A good example that I’m working with right now is a project that I will present in the next Bio-IT World. This project's goal is to organize our Mass Spectrometry data for our scientists to reuse the data. Together, we can connect this data with the data produced in other departments, in this way, eliminating the data silos and consequently having open data access.


Do you have any advice for your computer science peers working in the pharma R&D space?

For people in pharma and the R&D space, my primary advice is to participate in the drug development process. We must leave our comfort zone in developing tools and focus on what matters for the patients: that is the development of the best possible medicines, not the best software.

Also, we must never stop learning. In the same way that computational methods are evolving fast, medicine development is also very dynamic. Be open to exploring the pharma world. Learn about pharmaceutical development, molecular biology, and biochemistry.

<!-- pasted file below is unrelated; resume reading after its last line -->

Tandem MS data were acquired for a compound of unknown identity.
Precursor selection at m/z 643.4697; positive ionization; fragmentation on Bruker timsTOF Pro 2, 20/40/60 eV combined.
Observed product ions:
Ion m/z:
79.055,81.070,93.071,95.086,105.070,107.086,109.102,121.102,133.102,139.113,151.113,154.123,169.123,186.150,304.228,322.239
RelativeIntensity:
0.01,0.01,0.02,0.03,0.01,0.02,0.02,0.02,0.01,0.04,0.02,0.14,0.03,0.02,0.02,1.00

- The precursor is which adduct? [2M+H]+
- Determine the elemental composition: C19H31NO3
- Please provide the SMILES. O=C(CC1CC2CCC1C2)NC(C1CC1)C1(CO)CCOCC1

In the same direction, I advise to spend time together with our biochemical colleagues. Talk with them, listen to them. We can, and we must help to fulfill their computational and data needs.

The final one is for [a computer scientist currently outside of pharma]: be open for new opportunities. There is a lot of interesting computational problems in pharma research and development—from analyzing DNA sequences, protein structures, lab automation, and data handling, processing, and analysis. Also, pharma is a great place for applying machine learning and AI methods. I think that pharma R&D is a fascinating place for a computer scientist to work.


Albrecht can be reached by email at felipe.albrecht@roche.com or on Twitter: @felipealbrecht